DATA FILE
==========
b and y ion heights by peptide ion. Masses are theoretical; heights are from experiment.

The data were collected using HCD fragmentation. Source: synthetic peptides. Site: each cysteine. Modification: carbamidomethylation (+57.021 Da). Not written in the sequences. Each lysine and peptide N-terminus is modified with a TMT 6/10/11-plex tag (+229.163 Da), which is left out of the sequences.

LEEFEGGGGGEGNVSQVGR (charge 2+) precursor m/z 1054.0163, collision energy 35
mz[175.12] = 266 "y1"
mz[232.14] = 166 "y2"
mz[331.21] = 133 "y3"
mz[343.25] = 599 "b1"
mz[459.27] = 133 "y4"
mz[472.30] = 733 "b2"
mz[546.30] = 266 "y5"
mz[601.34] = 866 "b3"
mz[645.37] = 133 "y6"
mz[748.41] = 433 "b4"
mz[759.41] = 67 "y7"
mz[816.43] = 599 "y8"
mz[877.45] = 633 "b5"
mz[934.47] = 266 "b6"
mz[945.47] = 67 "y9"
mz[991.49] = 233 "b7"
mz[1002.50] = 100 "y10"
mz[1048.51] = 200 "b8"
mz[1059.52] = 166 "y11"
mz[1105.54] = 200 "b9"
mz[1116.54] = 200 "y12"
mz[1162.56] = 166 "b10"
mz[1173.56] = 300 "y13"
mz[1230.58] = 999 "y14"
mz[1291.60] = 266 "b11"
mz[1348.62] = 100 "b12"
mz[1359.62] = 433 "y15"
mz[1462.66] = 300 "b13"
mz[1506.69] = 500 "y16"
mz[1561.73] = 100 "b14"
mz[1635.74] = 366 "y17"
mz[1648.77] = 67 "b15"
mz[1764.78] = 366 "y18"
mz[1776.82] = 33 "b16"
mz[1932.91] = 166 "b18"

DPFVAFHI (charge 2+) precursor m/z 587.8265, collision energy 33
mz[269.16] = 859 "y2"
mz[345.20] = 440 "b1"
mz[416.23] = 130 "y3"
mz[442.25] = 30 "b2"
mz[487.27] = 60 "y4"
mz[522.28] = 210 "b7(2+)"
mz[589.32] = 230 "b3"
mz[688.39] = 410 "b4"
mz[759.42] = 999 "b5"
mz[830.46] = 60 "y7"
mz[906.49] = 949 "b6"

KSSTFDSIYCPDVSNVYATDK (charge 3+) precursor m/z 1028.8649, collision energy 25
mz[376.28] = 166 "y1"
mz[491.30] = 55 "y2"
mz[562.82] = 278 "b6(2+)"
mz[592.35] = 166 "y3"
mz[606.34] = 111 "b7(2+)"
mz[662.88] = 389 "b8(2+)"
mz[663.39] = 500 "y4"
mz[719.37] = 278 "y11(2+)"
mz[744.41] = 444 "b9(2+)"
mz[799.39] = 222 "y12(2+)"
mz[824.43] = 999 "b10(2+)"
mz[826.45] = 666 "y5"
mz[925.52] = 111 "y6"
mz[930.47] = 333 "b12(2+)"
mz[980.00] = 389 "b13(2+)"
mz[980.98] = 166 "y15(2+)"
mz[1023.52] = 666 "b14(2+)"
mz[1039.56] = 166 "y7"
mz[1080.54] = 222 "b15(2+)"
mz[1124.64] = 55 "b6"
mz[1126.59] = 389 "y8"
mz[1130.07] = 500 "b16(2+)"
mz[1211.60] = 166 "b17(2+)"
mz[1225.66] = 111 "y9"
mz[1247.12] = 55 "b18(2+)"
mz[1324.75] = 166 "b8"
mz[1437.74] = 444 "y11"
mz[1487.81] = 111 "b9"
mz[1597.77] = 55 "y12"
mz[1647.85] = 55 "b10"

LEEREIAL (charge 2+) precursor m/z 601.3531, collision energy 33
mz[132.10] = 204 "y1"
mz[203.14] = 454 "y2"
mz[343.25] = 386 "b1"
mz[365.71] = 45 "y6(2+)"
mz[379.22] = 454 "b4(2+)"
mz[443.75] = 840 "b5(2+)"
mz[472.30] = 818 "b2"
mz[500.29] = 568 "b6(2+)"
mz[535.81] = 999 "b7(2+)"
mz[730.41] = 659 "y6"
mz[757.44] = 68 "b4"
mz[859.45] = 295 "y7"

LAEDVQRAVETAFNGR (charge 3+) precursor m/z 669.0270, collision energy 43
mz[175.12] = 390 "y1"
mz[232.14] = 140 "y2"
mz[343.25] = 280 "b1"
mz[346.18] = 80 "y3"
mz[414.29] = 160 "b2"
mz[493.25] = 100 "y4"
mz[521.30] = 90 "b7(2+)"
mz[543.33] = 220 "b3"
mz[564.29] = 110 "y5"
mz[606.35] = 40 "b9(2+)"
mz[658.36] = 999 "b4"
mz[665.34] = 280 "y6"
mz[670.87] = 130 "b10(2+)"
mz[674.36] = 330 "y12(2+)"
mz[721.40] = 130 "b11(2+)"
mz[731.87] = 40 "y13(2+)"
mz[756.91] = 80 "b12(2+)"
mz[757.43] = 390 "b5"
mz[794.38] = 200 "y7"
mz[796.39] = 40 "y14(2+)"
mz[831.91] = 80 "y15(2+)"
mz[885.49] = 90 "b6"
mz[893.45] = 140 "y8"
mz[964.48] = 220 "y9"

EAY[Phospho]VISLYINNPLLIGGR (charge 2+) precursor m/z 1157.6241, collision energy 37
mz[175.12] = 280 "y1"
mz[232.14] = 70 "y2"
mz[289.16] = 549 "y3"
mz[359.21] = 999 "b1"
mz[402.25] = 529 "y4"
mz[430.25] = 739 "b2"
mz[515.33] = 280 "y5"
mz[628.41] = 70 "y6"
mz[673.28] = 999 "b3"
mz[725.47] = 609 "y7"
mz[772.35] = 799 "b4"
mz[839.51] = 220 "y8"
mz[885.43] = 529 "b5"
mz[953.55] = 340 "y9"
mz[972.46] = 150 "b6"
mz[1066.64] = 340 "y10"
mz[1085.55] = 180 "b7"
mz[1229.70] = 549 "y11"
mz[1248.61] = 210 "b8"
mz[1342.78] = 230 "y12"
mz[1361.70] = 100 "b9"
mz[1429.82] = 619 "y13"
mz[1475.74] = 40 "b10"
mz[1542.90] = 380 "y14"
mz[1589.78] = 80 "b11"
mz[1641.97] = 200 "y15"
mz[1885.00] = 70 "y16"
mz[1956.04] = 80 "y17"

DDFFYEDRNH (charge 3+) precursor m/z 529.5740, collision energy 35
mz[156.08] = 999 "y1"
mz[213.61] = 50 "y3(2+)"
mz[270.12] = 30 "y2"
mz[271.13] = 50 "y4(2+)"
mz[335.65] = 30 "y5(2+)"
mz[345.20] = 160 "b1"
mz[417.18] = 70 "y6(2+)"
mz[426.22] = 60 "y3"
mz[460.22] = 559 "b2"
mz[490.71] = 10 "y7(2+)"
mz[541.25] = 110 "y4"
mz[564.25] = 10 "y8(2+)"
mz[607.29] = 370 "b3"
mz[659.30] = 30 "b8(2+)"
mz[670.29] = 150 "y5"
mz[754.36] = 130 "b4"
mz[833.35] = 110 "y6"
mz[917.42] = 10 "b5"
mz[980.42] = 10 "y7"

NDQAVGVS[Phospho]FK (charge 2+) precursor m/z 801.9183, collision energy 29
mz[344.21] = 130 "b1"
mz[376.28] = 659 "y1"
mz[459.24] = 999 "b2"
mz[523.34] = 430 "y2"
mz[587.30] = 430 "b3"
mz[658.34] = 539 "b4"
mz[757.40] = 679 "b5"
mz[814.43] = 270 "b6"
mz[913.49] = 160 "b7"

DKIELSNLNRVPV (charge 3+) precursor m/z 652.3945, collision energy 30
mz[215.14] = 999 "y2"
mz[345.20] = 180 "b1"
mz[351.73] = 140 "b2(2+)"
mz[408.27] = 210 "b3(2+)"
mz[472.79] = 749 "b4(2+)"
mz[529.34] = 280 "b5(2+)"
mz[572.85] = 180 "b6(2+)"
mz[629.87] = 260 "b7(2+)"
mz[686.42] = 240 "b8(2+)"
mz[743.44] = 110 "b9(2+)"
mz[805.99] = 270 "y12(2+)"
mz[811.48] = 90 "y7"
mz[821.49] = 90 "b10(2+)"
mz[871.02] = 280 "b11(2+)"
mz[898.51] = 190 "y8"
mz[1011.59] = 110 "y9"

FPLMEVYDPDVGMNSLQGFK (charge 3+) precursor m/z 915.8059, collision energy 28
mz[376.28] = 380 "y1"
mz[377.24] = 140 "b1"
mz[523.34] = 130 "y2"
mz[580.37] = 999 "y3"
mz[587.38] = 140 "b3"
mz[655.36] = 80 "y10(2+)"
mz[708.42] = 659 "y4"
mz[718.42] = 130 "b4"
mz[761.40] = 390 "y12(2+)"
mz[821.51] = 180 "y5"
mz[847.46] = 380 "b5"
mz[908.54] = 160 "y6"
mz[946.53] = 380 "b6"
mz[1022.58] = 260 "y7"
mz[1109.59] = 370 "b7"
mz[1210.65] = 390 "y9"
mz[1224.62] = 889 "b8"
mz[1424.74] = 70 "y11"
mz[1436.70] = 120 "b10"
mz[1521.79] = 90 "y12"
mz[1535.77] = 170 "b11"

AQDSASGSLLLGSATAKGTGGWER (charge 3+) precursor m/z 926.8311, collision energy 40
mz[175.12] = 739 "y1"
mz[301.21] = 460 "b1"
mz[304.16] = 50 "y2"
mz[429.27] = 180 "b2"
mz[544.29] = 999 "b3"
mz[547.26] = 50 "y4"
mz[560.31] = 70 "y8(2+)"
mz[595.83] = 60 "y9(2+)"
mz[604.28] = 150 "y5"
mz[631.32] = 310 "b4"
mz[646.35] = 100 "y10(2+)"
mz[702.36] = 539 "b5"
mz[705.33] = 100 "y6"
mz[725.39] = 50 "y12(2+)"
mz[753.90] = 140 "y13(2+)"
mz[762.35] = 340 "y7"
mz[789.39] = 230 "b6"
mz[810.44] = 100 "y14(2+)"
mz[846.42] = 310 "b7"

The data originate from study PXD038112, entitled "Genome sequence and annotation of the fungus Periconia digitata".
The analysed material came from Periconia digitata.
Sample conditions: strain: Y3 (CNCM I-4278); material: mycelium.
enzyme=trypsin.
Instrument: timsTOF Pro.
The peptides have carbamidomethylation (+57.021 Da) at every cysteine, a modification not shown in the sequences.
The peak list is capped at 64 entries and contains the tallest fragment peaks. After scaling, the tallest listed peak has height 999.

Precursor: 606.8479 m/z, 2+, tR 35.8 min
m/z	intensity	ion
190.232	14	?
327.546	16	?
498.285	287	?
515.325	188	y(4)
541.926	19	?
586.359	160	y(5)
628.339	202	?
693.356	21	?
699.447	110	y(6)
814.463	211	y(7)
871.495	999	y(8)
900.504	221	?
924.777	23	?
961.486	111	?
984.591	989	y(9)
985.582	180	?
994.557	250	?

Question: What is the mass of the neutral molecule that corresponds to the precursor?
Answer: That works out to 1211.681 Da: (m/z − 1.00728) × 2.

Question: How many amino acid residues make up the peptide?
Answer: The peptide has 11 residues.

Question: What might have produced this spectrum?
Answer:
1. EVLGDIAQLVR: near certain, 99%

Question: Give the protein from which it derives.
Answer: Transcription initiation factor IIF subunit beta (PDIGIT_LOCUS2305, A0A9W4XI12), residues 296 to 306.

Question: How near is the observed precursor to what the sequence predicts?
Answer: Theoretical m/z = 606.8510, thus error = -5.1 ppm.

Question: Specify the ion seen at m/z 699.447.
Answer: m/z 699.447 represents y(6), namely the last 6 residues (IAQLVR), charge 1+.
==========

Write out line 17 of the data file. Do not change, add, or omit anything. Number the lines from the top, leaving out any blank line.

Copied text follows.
mz[934.47] = 266 "b6"